World number two and title favourite Daniil Medvedev won over the Australian Open crowd on Saturday as he eased into the last 16 along with Stefanos Tsitsipas.
After the drama of Friday, when defending champion Naomi Osaka exited Melbourne in the third round, the women's seeds were also mostly untroubled on day six.
Second seed Aryna Sabalenka overcame the serving yips and Simona Halep was an emphatic winner, the former number one now playing self-described "dinosaur" Alize Cornet on Monday for a place in the quarter-finals.
Russia's Medvedev, the de facto men's top seed after the deportation of defending champion Novak Djokovic on the eve of the Grand Slam, said some fans at Melbourne Park had a "low IQ" after they booed him in his second-round victory over Australian showman Nick Kyrgios.
The reigning US Open champion needed four sets and a large dose of composure to see off Kyrgios and silence Rod Laver Arena, but it was altogether more comfortable as he dismissed unseeded Dutchman Botic van de Zandschulp.
The 25-year-old Medvedev kept his cool in sweltering conditions on Margaret Court Arena to roll through 6-4, 6-4, 6-2 in 1hr 55min and faces American Maxime Cressy in the fourth round.
"I'll put it this way, it's easier to play a guy from the Netherlands than a guy from Australia in Australia in Melbourne," said Medvedev, who has a similar love-hate dynamic with the crowd in New York.
"Every good relationship must have its ups and downs so I think it's good, it's entertaining and it's real, there is some relationship going on."
Greek fourth seed Tsitsipas, who is chasing a maiden major, was also largely untroubled in a 6-3, 7-5, 6-7 (2/7), 6-4 win over unseeded Frenchman Benoit Paire and plays American Taylor Fritz next.
Tsitsipas's serve was the foundation. He did not drop a service game despite losing a set and sent down 21 aces.
Medvedev and Tsitsipas, two of the generation coming up fast behind the "Big Three" of Djokovic, Rafael Nadal and Roger Federer, could meet in the semi-finals.
Felix Auger-Aliassime sent home the last Briton left standing in singles, the 21-year-old Canadian thrashing Dan Evans 6-4, 6-1, 6-1.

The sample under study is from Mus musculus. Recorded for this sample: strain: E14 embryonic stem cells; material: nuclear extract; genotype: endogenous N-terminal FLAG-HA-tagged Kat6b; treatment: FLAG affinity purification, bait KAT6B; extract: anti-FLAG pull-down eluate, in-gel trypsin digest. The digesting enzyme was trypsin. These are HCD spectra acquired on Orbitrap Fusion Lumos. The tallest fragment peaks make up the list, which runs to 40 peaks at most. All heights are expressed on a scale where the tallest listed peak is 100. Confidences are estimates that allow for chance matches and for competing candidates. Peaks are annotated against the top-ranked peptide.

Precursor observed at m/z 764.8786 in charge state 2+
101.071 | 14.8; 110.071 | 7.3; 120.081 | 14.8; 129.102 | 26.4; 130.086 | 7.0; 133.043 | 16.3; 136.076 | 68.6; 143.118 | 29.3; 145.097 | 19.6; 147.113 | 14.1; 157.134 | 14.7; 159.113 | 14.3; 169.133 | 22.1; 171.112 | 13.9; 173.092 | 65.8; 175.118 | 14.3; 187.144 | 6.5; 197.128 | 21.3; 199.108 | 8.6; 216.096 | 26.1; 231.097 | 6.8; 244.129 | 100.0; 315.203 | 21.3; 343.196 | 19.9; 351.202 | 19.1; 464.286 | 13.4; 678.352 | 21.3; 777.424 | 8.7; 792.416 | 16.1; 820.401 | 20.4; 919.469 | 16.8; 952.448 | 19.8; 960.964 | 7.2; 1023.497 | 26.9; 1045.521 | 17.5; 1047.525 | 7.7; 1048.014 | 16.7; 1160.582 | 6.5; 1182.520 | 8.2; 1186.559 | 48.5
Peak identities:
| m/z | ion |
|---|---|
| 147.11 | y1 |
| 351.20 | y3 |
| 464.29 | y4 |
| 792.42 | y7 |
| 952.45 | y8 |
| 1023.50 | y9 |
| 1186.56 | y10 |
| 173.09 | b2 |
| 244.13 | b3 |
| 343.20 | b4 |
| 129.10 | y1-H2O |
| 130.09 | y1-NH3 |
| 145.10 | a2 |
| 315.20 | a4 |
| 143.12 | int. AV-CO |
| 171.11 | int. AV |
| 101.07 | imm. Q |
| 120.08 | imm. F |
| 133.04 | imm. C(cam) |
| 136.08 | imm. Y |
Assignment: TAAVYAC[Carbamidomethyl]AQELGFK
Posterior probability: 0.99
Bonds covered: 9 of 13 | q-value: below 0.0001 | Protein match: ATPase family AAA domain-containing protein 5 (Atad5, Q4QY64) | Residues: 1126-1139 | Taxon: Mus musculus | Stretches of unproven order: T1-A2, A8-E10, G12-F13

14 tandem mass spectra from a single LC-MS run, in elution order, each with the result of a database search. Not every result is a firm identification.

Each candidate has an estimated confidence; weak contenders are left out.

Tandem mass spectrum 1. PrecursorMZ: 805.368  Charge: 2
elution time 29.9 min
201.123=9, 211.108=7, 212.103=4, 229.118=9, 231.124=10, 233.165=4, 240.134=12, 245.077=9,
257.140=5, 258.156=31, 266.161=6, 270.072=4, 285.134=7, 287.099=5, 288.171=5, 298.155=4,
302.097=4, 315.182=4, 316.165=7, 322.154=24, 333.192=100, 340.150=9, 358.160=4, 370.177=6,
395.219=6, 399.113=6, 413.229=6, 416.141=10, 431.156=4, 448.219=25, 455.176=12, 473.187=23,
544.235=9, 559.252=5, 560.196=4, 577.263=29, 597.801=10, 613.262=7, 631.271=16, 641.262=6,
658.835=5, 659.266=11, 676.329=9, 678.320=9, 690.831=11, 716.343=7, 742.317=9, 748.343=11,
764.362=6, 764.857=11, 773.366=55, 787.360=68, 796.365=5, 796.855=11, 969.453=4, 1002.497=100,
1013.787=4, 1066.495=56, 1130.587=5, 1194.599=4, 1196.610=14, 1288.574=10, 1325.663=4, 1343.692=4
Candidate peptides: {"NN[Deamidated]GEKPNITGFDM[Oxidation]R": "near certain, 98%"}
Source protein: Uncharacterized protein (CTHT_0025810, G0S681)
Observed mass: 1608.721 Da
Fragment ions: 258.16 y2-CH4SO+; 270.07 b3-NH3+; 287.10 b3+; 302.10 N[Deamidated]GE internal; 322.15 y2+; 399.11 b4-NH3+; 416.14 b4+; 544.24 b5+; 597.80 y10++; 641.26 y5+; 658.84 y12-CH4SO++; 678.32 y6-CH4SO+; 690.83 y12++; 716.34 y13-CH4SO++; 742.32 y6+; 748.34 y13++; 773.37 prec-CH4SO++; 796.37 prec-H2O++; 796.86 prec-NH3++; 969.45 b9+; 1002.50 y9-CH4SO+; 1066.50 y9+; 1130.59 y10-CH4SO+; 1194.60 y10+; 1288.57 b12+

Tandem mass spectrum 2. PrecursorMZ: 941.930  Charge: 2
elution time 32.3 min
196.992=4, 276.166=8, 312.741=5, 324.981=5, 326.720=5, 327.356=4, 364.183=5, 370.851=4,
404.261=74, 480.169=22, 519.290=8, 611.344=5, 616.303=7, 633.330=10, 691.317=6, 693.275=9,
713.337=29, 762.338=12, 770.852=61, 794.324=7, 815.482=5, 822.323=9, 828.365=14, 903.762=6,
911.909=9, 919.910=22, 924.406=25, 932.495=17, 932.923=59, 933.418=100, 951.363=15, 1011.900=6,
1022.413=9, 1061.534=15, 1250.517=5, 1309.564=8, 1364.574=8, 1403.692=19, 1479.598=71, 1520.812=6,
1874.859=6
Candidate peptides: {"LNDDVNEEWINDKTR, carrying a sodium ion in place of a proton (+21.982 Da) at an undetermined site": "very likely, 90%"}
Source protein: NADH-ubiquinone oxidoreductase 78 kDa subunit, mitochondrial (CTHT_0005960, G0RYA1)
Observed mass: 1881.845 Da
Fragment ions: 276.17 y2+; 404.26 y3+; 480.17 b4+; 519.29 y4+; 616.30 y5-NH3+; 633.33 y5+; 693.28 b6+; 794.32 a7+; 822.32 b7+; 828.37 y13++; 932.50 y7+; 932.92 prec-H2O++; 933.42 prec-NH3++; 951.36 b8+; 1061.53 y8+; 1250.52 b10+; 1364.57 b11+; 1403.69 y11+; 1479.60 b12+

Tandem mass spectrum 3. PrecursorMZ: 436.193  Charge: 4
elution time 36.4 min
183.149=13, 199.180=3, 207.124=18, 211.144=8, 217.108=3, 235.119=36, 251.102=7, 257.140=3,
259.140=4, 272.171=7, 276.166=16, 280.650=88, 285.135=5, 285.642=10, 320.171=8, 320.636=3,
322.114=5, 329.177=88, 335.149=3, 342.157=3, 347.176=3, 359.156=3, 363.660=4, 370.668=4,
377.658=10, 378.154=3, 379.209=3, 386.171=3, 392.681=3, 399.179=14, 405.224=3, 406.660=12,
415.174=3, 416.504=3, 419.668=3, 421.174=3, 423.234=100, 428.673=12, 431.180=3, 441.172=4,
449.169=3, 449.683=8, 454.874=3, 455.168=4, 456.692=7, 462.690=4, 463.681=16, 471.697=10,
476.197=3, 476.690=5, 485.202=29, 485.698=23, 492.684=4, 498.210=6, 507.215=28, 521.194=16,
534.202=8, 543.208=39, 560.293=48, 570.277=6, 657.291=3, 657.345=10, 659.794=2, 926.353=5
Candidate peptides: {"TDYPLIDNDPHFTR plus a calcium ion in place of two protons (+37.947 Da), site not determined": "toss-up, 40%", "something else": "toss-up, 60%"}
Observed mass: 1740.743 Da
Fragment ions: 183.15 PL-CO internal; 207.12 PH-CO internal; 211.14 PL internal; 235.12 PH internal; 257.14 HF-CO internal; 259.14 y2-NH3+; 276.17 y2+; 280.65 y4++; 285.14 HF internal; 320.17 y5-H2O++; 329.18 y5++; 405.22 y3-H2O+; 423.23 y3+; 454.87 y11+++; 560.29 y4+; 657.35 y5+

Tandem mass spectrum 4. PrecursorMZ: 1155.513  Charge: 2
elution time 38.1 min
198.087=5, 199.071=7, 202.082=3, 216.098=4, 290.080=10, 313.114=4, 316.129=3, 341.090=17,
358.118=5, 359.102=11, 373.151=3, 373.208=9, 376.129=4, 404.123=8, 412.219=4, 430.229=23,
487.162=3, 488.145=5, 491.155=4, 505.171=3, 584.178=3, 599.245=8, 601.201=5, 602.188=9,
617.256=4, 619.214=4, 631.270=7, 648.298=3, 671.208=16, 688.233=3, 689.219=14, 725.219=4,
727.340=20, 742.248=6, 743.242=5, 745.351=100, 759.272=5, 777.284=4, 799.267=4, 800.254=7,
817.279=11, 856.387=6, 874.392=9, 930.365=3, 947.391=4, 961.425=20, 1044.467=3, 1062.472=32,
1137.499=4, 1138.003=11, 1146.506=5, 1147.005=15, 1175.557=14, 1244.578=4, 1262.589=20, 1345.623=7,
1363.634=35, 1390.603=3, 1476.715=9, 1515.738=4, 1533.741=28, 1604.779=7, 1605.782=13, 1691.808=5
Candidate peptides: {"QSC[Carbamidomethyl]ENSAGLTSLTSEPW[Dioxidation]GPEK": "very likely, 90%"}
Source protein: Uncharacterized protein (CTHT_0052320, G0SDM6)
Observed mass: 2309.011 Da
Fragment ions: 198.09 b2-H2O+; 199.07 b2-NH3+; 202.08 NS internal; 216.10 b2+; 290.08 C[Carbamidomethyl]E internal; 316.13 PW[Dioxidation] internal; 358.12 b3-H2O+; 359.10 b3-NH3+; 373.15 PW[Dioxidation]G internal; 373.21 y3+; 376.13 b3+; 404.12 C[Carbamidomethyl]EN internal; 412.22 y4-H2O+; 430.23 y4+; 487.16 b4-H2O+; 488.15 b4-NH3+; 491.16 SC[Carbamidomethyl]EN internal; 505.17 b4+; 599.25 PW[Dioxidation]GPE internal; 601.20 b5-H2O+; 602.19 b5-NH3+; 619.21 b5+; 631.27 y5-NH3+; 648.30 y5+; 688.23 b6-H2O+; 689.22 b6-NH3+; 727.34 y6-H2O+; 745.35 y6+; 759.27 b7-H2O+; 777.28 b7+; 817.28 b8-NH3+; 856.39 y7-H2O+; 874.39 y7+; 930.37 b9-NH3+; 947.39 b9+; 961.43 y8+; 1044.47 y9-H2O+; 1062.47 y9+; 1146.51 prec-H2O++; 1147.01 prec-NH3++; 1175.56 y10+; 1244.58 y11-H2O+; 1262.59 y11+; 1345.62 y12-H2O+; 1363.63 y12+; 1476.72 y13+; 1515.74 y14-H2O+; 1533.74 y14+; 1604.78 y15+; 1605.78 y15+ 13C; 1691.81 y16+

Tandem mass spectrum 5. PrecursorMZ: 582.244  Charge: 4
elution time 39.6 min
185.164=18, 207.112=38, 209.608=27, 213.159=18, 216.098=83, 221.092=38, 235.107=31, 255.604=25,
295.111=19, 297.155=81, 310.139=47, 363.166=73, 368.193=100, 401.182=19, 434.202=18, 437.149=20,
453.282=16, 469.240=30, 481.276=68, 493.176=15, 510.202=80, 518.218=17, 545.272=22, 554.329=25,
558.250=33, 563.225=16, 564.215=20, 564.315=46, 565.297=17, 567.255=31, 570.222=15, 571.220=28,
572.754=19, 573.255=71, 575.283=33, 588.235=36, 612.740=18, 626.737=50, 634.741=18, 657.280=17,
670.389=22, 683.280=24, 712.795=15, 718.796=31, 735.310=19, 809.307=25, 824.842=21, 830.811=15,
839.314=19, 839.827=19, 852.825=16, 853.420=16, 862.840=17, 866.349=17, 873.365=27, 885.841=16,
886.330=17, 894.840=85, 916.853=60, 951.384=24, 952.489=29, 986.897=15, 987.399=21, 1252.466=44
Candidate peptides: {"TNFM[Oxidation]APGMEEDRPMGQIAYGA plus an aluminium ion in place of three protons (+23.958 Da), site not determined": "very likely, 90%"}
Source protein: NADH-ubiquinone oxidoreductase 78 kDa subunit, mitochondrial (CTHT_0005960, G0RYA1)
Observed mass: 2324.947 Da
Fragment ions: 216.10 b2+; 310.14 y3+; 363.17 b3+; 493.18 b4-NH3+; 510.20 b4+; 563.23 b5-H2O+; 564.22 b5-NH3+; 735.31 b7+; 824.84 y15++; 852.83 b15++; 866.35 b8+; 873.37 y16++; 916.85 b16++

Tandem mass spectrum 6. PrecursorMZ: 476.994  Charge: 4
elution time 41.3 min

Auger-Aliassime is regarded as a serious upcoming talent in men's tennis and warned his rivals that he was beginning to feel at home at the business end of majors.
"Now of course playing more and more Grand Slams and I have gone to semi-finals (US Open last year), I feel more in my place," he said.
Another burgeoning talent, the 20-year-old Italian Jannik Sinner, defeated Japanese qualifier Taro Daniel in four sets and will play Australia's Alex de Minaur.
In the women's draw, Halep swatted aside Danka Kovinic -- conqueror of US Open champion Emma Raducanu -- 6-2, 6-1 in just 64 minutes to set up a date with Cornet of France.
The fit-again Halep came into the tournament full of confidence after her first title in 16 months earlier this month at a Melbourne warm-up event and was always in charge.
The 14th seed next meets unseeded Cornet, who celebrated her 32nd birthday by slugging it out with Slovenia's 29th seed Tamara Zidansek for a 4-6, 6-4, 6-2 victory.
The crowd serenaded her by singing happy birthday.
"It's definitely a very, very special victory being back in the second week 13 years after my first (time). It's quite special," she said.
"The day of my birthday, I mean, what else can I ask for?"
World number two Sabalenka overcame the serving problems that have been plaguing her early season, but still needed three sets to get past 31st seed Marketa Vondrousova.
The Belarusian had served 70 double faults in her previous four matches in 2022, and tallied 10 more even as she beat the Czech 4-6, 6-3, 6-1.
She now meets unseeded Estonian veteran Kaia Kanepi.
Also safely into round four and looking ominous is seventh seed Iga Swiatek, who swatted aside 25th seed Daria Kasatkina, 6-2, 6-3.